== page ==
After rejecting conservatives’ idea that criminal behaviors are caused by black culture, Alexander said that poverty and inequality are the “root causes” of crimes. She then includes a quote from Lyndon Johnson, “there is something mighty wrong when a candidate for the highest office bemoans violence in the streets but votes against the war on poverty, votes against the civil rights act and votes against major educational bills that come before him as a legislator” (45). Alexander uses this quote to criticize politicians who purport that they want to reinstall “law and order” but vote against bills that fight the antecedents of crimes. This may spark a series of questions in the reader, such as “if their motive is really to reinstall “law and order,” why aren’t trying to eliminate the origin of crimes? Why are they ignoring them instead? Alexander is insinuating that these politicians want minorities in prison, where they can control them, supporting her argument that the government always tries to control minorities. This also supports her argument that the “war on drug” and “law and order” movements represent the new form control system in the United States.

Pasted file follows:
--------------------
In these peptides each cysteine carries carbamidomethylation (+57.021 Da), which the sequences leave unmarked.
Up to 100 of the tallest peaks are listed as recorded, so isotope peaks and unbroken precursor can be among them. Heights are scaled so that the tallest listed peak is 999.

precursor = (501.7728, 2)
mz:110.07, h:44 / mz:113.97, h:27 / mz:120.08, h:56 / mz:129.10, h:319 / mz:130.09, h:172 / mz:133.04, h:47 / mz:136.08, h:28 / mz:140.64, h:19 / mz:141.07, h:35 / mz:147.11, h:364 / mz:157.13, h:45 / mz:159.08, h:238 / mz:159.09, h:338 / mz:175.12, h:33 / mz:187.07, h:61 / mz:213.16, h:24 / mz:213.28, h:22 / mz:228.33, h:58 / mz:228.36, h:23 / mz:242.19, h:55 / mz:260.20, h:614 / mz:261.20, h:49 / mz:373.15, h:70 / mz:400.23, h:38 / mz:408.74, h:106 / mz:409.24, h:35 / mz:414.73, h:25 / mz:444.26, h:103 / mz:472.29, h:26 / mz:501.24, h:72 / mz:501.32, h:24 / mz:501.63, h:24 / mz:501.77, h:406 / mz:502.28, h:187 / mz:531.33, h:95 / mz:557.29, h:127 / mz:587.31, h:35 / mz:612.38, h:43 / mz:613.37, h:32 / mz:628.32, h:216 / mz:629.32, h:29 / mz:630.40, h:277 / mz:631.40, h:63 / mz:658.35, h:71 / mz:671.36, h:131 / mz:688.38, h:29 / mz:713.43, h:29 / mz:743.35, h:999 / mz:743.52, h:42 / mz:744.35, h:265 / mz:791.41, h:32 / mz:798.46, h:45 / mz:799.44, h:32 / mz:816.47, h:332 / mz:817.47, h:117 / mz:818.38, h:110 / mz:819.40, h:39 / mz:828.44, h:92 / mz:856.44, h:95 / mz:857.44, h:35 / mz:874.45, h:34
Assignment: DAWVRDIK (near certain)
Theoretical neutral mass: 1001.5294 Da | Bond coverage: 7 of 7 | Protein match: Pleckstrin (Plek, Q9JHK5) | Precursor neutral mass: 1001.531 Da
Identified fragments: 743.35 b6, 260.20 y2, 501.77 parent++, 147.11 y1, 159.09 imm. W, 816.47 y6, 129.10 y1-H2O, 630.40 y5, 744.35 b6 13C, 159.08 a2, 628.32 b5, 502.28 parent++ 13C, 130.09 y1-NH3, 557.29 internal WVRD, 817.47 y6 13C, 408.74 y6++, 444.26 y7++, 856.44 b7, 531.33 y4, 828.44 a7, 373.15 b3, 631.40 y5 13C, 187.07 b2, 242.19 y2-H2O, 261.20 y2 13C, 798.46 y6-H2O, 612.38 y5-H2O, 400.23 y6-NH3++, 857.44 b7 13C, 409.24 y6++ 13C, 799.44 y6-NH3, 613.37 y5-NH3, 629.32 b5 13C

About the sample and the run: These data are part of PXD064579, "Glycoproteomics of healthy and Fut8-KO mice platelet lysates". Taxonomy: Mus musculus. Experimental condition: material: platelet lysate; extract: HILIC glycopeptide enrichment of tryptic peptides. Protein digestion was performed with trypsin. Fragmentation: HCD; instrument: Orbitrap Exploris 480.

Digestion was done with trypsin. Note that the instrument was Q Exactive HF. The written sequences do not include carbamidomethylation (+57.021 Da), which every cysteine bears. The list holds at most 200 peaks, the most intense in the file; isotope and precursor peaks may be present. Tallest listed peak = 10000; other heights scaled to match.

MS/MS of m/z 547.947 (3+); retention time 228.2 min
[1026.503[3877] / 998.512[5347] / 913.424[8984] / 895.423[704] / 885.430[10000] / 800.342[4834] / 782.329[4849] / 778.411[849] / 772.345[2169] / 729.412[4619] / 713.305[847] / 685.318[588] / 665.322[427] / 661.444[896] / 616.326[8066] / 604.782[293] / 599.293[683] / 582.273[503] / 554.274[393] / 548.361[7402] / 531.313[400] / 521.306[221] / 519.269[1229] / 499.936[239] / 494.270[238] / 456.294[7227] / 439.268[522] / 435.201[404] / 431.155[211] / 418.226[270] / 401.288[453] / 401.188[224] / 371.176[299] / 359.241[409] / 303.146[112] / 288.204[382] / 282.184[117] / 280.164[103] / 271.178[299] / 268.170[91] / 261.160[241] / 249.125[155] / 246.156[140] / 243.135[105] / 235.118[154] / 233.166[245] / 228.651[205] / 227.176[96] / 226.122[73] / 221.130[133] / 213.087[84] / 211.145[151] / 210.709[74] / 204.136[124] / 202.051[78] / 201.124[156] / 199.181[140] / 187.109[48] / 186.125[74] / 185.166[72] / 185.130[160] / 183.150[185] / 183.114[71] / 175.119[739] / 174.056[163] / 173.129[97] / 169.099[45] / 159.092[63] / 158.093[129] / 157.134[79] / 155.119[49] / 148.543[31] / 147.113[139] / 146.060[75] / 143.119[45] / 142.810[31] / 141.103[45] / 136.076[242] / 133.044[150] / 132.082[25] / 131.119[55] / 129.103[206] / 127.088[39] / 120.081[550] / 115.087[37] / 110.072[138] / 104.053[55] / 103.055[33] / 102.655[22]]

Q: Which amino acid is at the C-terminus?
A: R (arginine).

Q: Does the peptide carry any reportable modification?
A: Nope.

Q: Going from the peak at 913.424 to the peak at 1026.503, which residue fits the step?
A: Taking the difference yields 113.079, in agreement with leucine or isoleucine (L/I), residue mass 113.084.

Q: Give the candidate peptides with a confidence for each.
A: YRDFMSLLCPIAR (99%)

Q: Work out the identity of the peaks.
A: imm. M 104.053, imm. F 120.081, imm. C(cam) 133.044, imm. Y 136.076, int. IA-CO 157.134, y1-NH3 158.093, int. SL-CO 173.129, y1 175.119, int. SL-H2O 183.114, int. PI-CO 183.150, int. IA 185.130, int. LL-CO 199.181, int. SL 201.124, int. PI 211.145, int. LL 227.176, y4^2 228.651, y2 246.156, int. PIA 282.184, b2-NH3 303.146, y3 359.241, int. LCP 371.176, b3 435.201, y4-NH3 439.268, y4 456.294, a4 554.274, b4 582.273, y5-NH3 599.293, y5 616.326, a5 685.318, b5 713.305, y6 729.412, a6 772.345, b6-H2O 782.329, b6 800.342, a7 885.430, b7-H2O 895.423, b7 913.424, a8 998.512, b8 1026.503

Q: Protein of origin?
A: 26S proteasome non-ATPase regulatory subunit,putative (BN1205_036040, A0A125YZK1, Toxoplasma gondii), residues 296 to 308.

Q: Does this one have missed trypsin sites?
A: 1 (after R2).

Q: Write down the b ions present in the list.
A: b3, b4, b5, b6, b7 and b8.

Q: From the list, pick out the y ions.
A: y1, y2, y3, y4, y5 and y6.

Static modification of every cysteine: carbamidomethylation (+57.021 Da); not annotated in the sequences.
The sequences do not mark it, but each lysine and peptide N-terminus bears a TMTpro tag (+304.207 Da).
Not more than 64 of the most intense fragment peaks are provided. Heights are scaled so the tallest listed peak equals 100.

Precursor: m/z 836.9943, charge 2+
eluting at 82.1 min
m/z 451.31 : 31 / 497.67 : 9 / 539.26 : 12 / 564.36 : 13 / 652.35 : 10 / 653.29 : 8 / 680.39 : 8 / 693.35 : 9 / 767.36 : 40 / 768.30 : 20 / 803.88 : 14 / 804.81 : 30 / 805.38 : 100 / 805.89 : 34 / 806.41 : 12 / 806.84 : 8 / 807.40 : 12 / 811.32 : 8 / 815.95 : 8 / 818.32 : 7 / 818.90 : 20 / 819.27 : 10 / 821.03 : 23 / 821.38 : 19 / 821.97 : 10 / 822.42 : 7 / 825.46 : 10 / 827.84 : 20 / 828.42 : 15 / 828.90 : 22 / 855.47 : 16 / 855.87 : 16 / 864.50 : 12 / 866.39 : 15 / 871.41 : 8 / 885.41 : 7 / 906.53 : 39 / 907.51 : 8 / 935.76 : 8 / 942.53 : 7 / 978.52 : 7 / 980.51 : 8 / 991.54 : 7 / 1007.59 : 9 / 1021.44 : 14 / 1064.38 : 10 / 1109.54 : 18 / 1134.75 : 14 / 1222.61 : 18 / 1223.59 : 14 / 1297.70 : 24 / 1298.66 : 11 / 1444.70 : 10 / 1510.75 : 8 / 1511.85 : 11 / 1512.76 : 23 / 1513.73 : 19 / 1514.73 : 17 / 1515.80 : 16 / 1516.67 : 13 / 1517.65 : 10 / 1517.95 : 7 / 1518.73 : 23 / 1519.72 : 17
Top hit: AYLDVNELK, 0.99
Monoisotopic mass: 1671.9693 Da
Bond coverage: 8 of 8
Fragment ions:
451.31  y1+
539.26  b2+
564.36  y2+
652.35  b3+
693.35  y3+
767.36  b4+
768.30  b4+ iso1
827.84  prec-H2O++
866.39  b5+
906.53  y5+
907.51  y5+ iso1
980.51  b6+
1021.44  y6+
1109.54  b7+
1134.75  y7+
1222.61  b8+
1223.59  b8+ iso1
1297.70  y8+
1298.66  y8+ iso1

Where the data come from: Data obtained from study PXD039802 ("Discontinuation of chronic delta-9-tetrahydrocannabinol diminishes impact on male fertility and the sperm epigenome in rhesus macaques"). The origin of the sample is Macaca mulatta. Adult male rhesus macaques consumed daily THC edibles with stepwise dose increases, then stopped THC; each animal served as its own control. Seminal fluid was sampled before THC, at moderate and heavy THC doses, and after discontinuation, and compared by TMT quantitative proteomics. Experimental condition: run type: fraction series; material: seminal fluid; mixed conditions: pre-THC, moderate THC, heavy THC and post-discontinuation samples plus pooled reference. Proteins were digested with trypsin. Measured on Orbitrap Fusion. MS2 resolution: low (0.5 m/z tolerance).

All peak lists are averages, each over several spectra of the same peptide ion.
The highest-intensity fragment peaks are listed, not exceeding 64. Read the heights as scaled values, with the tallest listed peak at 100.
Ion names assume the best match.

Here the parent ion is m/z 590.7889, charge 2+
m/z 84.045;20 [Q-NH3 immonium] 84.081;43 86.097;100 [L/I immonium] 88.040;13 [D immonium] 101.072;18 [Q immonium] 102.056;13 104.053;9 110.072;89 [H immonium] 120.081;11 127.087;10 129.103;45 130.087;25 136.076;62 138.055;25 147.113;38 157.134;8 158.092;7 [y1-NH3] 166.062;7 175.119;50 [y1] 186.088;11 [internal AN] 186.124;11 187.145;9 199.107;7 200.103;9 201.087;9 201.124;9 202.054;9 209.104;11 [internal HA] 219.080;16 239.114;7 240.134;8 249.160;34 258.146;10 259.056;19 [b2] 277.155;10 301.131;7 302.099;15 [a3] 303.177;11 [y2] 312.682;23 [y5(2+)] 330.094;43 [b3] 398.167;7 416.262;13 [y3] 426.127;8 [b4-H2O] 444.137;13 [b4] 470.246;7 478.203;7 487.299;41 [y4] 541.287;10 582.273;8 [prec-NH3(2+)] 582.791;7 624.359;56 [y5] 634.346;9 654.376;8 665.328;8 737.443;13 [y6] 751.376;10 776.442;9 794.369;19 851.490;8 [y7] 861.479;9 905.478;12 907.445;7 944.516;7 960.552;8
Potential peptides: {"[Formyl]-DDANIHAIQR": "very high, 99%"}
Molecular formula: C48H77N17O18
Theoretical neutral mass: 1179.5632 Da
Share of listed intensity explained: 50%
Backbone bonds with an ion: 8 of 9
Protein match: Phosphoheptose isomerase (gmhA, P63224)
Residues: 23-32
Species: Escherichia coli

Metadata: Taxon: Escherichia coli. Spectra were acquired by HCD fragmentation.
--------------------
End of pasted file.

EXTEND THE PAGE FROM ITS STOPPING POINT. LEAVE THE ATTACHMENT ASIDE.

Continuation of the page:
“The United States imprisons a larger percentage of its black population than South Africa did at the height of apartheid. In Washington, D.C., our nation’s capitol, it is estimated that three out of four young black men (and nearly all those in the poorest neighborhoods) can expect to serve time in prison” (Alexander, 2012). The numbers tell the story better than words can: black people are more likely to go to prison than any other race in the United States, shown by the fact that more than 60% of the prison population is composed of people of color (The Sentencing Project, 2016). These statistics can be traced back to several different cause, including the Era of Jim Crow and the War on Drugs, both of which led to higher policing in minority areas.